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How to tell if you are depressed and when to get help

Depression is a well-studied condition that has tested and effective therapeutic modalities


When you are in the depths of depression, despair sets in along with hopelessness, worthlessness and an overall feeling of failure.


Major depression is one of the most common mental illnesses, affecting more than 16 million American adults each year. While there has been increasing awareness of the need for corrections officers to have access to behavioral health support, many officers still feel there is a stigma associated with asking for help. If you are feeling suicidal, help is available. Call the National Suicide Prevention Hotline at 800/273-8255, or visit

Here are five facts about depression every corrections officer needs to know:

  • Depression is not a life sentence
  • Depression is not a sign of weakness
  • Depression is not something you “just get over”
  • Depression is not something you should be ashamed of
  • If you suffer from depression, you are not a failure, weak or defective.

Depression is estimated to affect one in four people over the course of a lifetime, and as many as 40 percent of all Americans will experience a diagnosable mental illness at some point, including depression and anxiety. About one in 10 persons will try to commit suicide at least once, with the majority doing so while experiencing profound depression.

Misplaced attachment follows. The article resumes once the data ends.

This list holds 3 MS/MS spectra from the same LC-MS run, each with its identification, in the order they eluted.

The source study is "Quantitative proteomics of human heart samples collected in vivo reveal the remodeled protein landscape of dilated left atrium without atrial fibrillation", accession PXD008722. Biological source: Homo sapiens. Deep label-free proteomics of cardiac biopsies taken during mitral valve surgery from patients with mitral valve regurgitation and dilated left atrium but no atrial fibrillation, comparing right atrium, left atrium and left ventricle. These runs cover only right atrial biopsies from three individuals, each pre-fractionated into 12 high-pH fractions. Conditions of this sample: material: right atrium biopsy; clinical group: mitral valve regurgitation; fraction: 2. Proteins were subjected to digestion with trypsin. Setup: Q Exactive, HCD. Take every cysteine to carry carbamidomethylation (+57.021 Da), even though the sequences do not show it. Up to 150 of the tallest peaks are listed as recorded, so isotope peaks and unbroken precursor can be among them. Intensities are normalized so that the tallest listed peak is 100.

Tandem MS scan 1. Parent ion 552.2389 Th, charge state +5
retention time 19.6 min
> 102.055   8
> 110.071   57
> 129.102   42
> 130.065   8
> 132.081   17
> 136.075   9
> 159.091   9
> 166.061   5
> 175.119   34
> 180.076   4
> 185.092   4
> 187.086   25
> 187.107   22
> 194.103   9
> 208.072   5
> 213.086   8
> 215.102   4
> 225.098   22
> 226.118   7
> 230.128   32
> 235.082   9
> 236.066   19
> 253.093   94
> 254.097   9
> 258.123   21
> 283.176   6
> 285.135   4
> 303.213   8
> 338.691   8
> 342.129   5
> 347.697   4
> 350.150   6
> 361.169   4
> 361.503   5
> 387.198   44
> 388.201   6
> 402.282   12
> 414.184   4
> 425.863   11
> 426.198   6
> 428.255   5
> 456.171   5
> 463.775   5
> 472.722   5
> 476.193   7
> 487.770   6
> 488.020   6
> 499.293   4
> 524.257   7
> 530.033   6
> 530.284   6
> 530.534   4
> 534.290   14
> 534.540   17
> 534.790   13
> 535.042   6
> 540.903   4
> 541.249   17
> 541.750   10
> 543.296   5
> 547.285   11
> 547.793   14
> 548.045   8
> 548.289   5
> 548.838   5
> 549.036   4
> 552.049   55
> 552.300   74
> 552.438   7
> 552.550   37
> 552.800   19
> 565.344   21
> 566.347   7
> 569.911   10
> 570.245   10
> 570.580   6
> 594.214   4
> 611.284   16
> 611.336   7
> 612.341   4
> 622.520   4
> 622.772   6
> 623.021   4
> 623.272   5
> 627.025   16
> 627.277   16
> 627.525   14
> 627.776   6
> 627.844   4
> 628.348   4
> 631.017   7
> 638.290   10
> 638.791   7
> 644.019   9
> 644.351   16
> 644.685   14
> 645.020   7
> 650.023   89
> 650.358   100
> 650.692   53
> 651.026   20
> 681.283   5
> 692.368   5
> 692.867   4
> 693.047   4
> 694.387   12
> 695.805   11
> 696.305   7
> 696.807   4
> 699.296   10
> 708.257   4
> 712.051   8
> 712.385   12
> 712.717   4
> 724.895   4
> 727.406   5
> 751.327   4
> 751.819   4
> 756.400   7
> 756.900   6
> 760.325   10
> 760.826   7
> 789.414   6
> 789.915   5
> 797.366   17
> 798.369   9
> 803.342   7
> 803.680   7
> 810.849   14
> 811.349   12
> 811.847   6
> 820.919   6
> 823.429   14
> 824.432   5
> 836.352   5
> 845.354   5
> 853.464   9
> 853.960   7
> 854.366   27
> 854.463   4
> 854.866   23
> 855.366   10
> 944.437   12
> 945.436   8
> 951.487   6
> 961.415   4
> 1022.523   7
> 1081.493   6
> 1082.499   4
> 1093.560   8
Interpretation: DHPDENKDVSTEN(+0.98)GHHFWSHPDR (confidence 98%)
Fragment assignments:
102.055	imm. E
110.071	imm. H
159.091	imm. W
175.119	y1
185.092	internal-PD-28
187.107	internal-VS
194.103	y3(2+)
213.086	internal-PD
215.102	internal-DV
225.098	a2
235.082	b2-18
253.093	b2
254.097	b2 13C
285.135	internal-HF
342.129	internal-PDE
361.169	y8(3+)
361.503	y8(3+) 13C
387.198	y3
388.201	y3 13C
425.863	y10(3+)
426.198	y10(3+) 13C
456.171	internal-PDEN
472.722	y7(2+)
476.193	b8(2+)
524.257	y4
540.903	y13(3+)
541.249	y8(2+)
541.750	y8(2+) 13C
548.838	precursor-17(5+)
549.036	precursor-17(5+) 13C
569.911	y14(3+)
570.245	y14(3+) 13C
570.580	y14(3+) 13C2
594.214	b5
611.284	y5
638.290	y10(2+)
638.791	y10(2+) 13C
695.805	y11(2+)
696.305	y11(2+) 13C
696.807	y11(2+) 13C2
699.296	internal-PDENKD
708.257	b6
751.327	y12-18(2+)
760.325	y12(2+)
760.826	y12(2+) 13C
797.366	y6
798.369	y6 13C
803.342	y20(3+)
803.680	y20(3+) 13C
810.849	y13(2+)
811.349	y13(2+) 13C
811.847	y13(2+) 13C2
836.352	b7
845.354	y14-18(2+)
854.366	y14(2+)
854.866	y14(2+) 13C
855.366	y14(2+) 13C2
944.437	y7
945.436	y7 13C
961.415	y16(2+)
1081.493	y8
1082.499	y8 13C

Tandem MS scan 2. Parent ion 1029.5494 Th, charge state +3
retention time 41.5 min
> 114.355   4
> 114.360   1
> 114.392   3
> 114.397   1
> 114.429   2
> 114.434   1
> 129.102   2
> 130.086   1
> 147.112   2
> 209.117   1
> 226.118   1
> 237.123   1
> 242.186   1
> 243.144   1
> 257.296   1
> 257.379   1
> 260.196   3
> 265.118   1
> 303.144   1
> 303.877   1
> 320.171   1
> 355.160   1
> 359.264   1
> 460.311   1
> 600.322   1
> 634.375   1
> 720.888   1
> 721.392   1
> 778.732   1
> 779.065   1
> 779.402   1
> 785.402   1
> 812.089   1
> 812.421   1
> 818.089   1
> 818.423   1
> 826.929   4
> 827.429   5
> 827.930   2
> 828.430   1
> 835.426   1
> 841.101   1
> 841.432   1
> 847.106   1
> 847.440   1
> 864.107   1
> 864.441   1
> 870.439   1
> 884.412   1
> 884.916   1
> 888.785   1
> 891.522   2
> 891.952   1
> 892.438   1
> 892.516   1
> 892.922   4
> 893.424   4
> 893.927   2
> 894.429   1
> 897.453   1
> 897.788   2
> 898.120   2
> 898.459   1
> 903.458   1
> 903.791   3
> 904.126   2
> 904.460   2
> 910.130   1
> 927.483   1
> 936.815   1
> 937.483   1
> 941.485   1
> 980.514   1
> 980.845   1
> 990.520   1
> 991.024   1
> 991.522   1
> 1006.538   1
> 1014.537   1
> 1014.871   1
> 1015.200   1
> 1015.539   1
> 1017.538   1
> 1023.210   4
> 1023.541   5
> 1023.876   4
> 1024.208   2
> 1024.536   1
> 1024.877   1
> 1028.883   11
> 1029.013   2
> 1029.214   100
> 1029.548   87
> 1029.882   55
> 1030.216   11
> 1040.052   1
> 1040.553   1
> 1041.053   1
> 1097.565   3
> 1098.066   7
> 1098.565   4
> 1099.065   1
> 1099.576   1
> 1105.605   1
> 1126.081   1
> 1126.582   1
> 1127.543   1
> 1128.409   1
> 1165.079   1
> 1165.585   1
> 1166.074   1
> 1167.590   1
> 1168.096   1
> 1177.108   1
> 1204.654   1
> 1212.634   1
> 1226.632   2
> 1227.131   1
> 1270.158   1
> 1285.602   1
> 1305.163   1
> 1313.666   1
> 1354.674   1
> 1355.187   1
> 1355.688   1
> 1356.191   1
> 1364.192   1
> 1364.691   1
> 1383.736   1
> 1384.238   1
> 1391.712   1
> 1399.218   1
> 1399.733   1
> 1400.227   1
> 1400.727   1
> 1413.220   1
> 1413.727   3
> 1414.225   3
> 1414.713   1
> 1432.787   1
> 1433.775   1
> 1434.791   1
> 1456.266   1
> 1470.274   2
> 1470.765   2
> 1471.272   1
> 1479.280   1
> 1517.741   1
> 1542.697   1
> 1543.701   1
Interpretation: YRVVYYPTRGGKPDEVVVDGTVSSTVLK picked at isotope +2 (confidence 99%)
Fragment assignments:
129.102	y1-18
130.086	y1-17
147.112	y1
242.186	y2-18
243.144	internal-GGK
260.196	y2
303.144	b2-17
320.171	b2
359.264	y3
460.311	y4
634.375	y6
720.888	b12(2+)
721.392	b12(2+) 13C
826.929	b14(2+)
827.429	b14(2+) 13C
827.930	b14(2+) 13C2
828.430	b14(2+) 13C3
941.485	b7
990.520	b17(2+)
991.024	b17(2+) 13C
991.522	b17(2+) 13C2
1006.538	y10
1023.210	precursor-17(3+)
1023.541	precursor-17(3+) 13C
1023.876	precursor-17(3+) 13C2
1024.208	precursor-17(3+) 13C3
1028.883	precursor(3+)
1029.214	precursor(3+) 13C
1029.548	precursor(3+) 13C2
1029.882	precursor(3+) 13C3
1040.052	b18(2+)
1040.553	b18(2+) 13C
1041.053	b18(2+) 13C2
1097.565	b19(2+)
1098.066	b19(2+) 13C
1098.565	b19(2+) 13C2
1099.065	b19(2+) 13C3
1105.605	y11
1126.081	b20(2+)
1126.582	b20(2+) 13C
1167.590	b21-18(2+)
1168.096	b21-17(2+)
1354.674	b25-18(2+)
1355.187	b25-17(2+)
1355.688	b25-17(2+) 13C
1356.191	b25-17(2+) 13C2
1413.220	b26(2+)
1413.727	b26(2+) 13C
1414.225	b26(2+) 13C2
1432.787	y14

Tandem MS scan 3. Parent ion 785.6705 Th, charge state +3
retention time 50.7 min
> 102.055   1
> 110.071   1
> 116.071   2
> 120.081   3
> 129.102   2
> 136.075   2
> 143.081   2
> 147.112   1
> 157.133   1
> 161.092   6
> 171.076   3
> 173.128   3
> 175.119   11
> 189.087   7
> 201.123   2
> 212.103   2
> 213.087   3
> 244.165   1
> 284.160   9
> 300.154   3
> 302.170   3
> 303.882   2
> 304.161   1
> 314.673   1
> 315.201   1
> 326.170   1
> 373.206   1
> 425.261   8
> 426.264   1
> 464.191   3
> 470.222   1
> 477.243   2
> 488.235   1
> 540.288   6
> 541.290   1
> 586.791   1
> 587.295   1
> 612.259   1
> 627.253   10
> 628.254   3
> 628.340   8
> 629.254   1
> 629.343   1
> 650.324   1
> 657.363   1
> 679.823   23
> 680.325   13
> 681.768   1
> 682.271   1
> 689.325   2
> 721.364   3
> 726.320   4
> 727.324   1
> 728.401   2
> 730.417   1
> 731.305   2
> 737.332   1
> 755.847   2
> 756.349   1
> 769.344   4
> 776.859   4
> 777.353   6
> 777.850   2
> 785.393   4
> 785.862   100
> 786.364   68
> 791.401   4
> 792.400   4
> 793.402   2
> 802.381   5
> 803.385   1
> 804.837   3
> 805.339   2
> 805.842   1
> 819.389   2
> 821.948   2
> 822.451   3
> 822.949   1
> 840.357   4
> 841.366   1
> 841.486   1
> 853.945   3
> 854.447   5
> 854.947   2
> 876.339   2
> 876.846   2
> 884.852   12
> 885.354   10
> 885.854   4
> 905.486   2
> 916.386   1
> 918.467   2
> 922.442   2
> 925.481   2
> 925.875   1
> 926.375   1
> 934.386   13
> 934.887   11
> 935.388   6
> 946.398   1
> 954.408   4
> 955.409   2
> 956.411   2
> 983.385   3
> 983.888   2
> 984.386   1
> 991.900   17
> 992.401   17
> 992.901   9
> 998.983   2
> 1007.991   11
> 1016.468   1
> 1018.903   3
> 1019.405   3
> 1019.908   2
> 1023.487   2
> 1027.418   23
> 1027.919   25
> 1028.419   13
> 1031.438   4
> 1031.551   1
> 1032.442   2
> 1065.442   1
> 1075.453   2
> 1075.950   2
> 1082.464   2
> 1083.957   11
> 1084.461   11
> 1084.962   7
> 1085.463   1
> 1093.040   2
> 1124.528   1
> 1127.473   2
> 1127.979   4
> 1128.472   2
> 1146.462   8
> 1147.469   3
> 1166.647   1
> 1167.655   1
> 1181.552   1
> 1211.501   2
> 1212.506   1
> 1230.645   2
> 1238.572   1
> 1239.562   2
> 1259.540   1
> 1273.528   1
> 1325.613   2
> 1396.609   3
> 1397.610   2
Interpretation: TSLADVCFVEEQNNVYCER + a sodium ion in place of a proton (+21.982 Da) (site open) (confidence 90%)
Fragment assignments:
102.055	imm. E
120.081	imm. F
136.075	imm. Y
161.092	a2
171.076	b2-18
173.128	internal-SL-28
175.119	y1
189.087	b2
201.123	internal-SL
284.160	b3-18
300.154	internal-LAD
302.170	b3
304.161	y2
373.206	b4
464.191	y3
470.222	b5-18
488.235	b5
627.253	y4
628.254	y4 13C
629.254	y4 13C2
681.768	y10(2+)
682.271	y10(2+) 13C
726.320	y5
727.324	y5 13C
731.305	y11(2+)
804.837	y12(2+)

But there is hope.

What we want you to take away from this article is that depression is common and treatable. There is hope even when someone feels at the end of their rope. We know this to be true because as two clinicians – one a police wife and the other a cop – we have walked along with hundreds on their journey, and seen them go from despair to feeling like their old selves, or even a better version of themselves.

How depression moves from despair to worthlessness to suicide

When you are in the depths of depression, despair sets in along with hopelessness, worthlessness and an overall feeling of failure. These feelings wreak havoc on the mind, body and soul.

Depression sneaks in slowly, beginning with minor mood changes, then getting progressively worse, until one day in a worst-case scenario the person wonders, what is the use in living?

Chronic depression is a liar, often making those suffering believe they are a burden to the people who love and care about them. This feeling becomes so extreme that the person begins thinking they add no value to anyone’s life and their friends and family would be better off without them. This is contrary to the greatest myth about suicide, where we mistakenly believe the person who takes their life is selfish because they are not considering those around them.

In our experience and that of many others in the mental health field, suicide attempts can come from a place of selflessness when someone believes they are a source of pain for those around them, and the only way to end their loved one’s suffering is for that person to disappear. The depressed person’s hopelessness is so strong you cannot talk them out of this belief.

What to do when you or someone you know is depressed

First, recognize depression is a treatable medical condition. What is not effective is trying to talk yourself or someone else out of feeling depressed. As much as we wished that worked, it only leads to feelings of shame and frustration. Trust us on this: Depressed people try talking themselves out of it repeatedly, but it does not work!

The best practice is to connect with a team of professionals, such as your primary care physician, a licensed mental health counselor to provide talk therapy, or a psychiatrist for medication management. Depression is a well-studied condition that has tested and effective therapeutic modalities. Seeking help is the first step toward getting better. Acceptance of the need for help is powerful, whether we grant it to ourselves or another person.